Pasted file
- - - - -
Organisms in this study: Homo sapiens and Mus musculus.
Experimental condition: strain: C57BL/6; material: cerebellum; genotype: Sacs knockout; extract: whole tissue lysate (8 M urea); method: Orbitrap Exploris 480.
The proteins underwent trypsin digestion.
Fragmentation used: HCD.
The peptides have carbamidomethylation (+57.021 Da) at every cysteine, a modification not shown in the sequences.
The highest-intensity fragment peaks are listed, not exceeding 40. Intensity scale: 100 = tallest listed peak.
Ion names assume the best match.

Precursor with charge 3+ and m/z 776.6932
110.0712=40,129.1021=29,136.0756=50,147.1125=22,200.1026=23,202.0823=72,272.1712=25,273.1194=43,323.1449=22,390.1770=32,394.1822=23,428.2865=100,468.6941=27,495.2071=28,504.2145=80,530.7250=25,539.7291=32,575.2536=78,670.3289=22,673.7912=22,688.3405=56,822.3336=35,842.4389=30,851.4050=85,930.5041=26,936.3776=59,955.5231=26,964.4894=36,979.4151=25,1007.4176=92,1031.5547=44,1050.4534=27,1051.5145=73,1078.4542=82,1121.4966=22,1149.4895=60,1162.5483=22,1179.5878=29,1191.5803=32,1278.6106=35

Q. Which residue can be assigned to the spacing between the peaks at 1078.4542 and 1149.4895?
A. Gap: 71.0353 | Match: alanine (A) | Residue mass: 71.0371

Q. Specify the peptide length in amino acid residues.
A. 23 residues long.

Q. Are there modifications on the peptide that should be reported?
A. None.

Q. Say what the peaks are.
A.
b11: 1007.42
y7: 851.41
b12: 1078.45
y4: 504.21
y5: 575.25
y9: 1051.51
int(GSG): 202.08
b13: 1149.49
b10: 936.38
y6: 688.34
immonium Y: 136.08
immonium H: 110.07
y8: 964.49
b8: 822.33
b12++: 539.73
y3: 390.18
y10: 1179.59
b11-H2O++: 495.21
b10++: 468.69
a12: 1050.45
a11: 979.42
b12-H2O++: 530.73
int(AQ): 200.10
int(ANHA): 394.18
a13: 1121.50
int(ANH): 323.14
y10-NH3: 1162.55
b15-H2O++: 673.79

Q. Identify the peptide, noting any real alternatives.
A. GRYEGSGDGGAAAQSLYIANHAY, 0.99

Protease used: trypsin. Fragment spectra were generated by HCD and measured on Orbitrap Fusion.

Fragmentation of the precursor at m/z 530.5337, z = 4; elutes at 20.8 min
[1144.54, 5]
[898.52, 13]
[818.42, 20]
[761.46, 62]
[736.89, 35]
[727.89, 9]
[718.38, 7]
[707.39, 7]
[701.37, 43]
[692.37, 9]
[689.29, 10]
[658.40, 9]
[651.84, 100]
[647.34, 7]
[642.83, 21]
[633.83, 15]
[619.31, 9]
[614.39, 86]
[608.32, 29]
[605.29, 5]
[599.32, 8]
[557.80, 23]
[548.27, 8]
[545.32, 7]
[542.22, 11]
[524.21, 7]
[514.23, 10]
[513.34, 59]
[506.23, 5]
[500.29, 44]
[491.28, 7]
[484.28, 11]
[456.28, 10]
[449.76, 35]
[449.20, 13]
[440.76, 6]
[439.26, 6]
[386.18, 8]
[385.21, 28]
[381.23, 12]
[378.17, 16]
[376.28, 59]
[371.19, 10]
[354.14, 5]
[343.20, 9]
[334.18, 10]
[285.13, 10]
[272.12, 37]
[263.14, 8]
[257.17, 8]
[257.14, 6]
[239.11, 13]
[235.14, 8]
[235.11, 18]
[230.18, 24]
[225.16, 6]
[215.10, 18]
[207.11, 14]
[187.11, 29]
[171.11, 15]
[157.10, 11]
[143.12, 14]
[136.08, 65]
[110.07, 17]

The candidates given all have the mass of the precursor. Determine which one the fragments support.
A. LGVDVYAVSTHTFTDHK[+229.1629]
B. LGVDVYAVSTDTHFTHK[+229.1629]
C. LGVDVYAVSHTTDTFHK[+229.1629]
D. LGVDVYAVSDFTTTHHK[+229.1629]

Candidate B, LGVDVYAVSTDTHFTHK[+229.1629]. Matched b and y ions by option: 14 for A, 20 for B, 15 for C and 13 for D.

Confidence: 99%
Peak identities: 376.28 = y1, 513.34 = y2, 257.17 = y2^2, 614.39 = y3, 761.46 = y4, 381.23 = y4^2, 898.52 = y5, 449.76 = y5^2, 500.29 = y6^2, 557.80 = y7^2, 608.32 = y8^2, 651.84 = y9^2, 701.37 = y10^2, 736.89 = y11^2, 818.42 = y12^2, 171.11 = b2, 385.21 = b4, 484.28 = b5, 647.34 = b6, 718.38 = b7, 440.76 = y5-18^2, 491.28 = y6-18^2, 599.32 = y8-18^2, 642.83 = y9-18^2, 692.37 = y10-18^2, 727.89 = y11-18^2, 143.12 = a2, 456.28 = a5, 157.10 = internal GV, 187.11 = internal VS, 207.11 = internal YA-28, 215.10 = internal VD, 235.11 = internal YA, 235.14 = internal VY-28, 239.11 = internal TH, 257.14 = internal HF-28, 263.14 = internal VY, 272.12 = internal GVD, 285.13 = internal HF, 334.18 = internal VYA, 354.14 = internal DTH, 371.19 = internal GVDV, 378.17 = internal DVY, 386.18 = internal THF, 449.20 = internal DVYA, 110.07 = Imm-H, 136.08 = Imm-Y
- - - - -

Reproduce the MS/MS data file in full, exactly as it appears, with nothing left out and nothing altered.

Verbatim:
Organisms in this study: Homo sapiens and Mus musculus.
Experimental condition: strain: C57BL/6; material: cerebellum; genotype: Sacs knockout; extract: whole tissue lysate (8 M urea); method: Orbitrap Exploris 480.
The proteins underwent trypsin digestion.
Fragmentation used: HCD.
The peptides have carbamidomethylation (+57.021 Da) at every cysteine, a modification not shown in the sequences.
The highest-intensity fragment peaks are listed, not exceeding 40. Intensity scale: 100 = tallest listed peak.
Ion names assume the best match.

Precursor with charge 3+ and m/z 776.6932
110.0712=40,129.1021=29,136.0756=50,147.1125=22,200.1026=23,202.0823=72,272.1712=25,273.1194=43,323.1449=22,390.1770=32,394.1822=23,428.2865=100,468.6941=27,495.2071=28,504.2145=80,530.7250=25,539.7291=32,575.2536=78,670.3289=22,673.7912=22,688.3405=56,822.3336=35,842.4389=30,851.4050=85,930.5041=26,936.3776=59,955.5231=26,964.4894=36,979.4151=25,1007.4176=92,1031.5547=44,1050.4534=27,1051.5145=73,1078.4542=82,1121.4966=22,1149.4895=60,1162.5483=22,1179.5878=29,1191.5803=32,1278.6106=35

Q. Which residue can be assigned to the spacing between the peaks at 1078.4542 and 1149.4895?
A. Gap: 71.0353 | Match: alanine (A) | Residue mass: 71.0371

Q. Specify the peptide length in amino acid residues.
A. 23 residues long.

Q. Are there modifications on the peptide that should be reported?
A. None.

Q. Say what the peaks are.
A.
b11: 1007.42
y7: 851.41
b12: 1078.45
y4: 504.21
y5: 575.25
y9: 1051.51
int(GSG): 202.08
b13: 1149.49
b10: 936.38
y6: 688.34
immonium Y: 136.08
immonium H: 110.07
y8: 964.49
b8: 822.33
b12++: 539.73
y3: 390.18
y10: 1179.59
b11-H2O++: 495.21
b10++: 468.69
a12: 1050.45
a11: 979.42
b12-H2O++: 530.73
int(AQ): 200.10
int(ANHA): 394.18
a13: 1121.50
int(ANH): 323.14
y10-NH3: 1162.55
b15-H2O++: 673.79

Q. Identify the peptide, noting any real alternatives.
A. GRYEGSGDGGAAAQSLYIANHAY, 0.99

Protease used: trypsin. Fragment spectra were generated by HCD and measured on Orbitrap Fusion.

Fragmentation of the precursor at m/z 530.5337, z = 4; elutes at 20.8 min
[1144.54, 5]
[898.52, 13]
[818.42, 20]
[761.46, 62]
[736.89, 35]
[727.89, 9]
[718.38, 7]
[707.39, 7]
[701.37, 43]
[692.37, 9]
[689.29, 10]
[658.40, 9]
[651.84, 100]
[647.34, 7]
[642.83, 21]
[633.83, 15]
[619.31, 9]
[614.39, 86]
[608.32, 29]
[605.29, 5]
[599.32, 8]
[557.80, 23]
[548.27, 8]
[545.32, 7]
[542.22, 11]
[524.21, 7]
[514.23, 10]
[513.34, 59]
[506.23, 5]
[500.29, 44]
[491.28, 7]
[484.28, 11]
[456.28, 10]
[449.76, 35]
[449.20, 13]
[440.76, 6]
[439.26, 6]
[386.18, 8]
[385.21, 28]
[381.23, 12]
[378.17, 16]
[376.28, 59]
[371.19, 10]
[354.14, 5]
[343.20, 9]
[334.18, 10]
[285.13, 10]
[272.12, 37]
[263.14, 8]
[257.17, 8]
[257.14, 6]
[239.11, 13]
[235.14, 8]
[235.11, 18]
[230.18, 24]
[225.16, 6]
[215.10, 18]
[207.11, 14]
[187.11, 29]
[171.11, 15]
[157.10, 11]
[143.12, 14]
[136.08, 65]
[110.07, 17]

The candidates given all have the mass of the precursor. Determine which one the fragments support.
A. LGVDVYAVSTHTFTDHK[+229.1629]
B. LGVDVYAVSTDTHFTHK[+229.1629]
C. LGVDVYAVSHTTDTFHK[+229.1629]
D. LGVDVYAVSDFTTTHHK[+229.1629]

Candidate B, LGVDVYAVSTDTHFTHK[+229.1629]. Matched b and y ions by option: 14 for A, 20 for B, 15 for C and 13 for D.

Confidence: 99%
Peak identities: 376.28 = y1, 513.34 = y2, 257.17 = y2^2, 614.39 = y3, 761.46 = y4, 381.23 = y4^2, 898.52 = y5, 449.76 = y5^2, 500.29 = y6^2, 557.80 = y7^2, 608.32 = y8^2, 651.84 = y9^2, 701.37 = y10^2, 736.89 = y11^2, 818.42 = y12^2, 171.11 = b2, 385.21 = b4, 484.28 = b5, 647.34 = b6, 718.38 = b7, 440.76 = y5-18^2, 491.28 = y6-18^2, 599.32 = y8-18^2, 642.83 = y9-18^2, 692.37 = y10-18^2, 727.89 = y11-18^2, 143.12 = a2, 456.28 = a5, 157.10 = internal GV, 187.11 = internal VS, 207.11 = internal YA-28, 215.10 = internal VD, 235.11 = internal YA, 235.14 = internal VY-28, 239.11 = internal TH, 257.14 = internal HF-28, 263.14 = internal VY, 272.12 = internal GVD, 285.13 = internal HF, 334.18 = internal VYA, 354.14 = internal DTH, 371.19 = internal GVDV, 378.17 = internal DVY, 386.18 = internal THF, 449.20 = internal DVYA, 110.07 = Imm-H, 136.08 = Imm-Y